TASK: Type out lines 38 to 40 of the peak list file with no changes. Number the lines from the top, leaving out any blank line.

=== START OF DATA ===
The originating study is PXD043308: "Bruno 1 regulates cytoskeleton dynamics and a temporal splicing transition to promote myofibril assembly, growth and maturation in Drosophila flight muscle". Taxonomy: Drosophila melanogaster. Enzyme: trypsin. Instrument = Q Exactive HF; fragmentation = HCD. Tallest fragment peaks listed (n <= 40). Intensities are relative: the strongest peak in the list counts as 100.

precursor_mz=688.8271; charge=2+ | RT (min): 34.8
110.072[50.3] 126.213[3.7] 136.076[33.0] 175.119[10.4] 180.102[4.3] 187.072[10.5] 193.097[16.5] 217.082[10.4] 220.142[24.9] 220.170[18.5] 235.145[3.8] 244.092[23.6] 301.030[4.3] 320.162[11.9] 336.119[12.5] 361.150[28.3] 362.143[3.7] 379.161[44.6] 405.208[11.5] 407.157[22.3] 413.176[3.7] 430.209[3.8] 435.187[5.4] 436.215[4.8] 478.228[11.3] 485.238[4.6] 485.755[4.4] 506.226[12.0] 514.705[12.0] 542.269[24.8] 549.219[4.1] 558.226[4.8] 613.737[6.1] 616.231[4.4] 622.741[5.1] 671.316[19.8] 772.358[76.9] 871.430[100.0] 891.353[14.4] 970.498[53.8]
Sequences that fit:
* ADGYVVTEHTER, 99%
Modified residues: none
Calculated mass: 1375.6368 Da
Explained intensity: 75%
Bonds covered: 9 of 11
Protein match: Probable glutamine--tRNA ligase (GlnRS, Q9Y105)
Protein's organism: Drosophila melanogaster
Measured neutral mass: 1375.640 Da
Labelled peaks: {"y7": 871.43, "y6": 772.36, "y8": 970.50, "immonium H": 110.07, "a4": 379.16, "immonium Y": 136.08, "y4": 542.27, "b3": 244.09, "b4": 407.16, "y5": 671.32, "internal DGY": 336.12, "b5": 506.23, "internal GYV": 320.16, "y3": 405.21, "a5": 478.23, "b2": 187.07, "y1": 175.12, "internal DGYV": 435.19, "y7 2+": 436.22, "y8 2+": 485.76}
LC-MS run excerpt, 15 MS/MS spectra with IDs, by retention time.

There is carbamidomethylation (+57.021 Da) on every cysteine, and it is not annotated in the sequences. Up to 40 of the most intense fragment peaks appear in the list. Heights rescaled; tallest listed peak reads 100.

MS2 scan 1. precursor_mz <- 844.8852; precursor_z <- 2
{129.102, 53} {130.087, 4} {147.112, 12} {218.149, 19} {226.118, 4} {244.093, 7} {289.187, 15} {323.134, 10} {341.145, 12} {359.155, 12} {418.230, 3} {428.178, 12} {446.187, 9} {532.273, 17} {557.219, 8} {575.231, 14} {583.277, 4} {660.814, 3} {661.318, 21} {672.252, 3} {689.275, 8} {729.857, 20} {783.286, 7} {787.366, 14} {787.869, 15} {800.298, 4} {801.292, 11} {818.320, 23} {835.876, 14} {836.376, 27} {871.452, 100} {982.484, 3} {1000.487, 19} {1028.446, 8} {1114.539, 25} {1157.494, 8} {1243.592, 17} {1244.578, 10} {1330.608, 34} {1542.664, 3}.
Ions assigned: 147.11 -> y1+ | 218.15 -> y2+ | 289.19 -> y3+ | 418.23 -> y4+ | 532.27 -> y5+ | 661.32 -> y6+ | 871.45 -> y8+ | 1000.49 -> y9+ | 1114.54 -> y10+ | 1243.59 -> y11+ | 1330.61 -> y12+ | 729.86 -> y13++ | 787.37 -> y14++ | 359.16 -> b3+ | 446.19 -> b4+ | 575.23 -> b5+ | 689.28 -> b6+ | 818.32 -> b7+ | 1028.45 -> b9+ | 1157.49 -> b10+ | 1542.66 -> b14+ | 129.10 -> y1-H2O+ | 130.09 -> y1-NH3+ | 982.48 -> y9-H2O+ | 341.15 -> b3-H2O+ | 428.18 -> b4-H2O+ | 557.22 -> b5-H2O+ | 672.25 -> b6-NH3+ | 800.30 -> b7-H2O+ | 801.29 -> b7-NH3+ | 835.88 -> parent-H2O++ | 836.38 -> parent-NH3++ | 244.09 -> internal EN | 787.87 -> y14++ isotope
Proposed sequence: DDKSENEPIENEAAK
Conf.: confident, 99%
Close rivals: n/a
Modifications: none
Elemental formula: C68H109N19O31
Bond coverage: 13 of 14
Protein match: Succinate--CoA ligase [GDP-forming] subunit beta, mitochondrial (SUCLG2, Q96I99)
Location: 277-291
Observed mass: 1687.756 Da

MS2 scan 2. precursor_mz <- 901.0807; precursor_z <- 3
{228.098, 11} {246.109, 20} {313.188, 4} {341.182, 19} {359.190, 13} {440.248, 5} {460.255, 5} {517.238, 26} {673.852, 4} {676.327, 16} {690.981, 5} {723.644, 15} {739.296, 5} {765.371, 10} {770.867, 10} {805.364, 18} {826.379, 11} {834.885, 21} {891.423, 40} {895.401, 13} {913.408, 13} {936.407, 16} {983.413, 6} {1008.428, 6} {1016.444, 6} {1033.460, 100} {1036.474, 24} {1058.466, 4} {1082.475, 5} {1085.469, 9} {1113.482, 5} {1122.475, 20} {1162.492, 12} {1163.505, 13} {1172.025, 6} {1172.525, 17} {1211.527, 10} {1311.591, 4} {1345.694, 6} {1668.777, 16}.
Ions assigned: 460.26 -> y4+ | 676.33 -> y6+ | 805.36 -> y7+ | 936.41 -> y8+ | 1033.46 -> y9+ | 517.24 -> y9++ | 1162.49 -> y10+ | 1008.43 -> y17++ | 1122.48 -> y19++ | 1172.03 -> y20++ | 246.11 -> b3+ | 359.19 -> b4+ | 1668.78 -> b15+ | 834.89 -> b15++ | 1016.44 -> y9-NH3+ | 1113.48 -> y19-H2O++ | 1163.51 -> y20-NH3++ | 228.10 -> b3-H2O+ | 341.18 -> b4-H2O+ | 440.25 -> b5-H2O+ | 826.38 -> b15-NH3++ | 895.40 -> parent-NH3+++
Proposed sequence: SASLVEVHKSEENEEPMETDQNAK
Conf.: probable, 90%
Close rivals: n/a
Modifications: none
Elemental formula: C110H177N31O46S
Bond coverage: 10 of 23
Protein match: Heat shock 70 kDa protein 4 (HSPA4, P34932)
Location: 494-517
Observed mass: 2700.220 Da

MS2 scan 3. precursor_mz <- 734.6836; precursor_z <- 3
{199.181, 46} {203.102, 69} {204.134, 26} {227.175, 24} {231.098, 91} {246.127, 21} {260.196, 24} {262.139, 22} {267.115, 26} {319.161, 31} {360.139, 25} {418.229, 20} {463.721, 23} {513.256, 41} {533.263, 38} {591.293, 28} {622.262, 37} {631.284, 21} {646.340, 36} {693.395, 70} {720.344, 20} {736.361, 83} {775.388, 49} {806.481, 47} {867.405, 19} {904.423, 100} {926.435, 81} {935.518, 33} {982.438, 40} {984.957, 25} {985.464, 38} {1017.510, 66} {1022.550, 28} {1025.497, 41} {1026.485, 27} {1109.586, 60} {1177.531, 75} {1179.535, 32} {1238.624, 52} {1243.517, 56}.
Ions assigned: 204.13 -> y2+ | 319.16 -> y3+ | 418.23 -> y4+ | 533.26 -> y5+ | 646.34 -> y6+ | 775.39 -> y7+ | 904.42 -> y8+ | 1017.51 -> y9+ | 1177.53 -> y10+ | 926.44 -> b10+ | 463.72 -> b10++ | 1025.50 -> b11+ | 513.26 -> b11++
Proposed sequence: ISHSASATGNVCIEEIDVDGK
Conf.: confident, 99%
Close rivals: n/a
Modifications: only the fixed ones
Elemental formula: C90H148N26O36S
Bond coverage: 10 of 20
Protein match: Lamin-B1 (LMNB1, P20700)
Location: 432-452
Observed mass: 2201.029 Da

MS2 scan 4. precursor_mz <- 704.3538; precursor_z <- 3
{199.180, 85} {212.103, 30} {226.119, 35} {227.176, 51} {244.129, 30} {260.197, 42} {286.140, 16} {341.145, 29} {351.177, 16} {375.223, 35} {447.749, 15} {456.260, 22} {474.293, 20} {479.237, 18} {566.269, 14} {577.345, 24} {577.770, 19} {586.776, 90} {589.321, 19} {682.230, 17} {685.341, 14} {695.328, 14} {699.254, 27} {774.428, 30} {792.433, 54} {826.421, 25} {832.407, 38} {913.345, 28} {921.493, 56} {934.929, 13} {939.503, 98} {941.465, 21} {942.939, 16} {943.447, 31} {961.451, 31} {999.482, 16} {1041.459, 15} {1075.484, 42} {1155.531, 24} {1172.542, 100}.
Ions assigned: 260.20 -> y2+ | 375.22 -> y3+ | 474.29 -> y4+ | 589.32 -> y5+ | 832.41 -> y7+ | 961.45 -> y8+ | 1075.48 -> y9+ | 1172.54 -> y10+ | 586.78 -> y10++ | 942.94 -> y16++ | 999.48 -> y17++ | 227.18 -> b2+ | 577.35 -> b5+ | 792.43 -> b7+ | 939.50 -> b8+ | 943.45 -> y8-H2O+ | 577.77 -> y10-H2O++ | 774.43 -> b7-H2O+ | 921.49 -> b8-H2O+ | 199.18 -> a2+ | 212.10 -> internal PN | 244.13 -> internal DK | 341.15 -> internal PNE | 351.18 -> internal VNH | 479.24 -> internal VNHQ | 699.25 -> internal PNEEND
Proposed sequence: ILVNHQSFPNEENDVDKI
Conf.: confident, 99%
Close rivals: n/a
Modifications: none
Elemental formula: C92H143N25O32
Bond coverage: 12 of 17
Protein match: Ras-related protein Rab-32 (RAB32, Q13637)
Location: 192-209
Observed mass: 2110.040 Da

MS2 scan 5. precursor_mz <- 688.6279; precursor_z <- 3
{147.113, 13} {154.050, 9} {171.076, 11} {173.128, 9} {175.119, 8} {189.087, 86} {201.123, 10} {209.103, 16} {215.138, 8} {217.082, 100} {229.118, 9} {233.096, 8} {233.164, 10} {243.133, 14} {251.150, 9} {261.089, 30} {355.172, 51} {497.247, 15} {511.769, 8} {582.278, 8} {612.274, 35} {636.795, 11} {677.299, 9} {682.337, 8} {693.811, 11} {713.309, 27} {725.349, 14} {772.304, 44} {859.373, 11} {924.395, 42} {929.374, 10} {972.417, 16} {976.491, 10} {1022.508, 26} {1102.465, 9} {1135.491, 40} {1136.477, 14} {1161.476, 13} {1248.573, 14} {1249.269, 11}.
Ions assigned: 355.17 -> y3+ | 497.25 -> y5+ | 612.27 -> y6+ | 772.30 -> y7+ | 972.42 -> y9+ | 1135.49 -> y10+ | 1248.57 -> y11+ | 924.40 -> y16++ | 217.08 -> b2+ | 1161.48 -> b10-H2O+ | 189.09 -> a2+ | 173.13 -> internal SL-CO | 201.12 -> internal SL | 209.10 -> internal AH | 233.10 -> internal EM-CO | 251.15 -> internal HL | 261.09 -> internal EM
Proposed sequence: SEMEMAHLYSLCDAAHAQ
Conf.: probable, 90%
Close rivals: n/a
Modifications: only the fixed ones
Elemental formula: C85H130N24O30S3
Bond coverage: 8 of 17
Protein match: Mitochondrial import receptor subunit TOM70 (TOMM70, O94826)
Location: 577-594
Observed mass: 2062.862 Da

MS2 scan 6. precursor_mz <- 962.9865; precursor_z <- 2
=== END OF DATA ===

Location: 494-517
Observed mass: 2700.220 Da

MS2 scan 3. precursor_mz <- 734.6836; precursor_z <- 3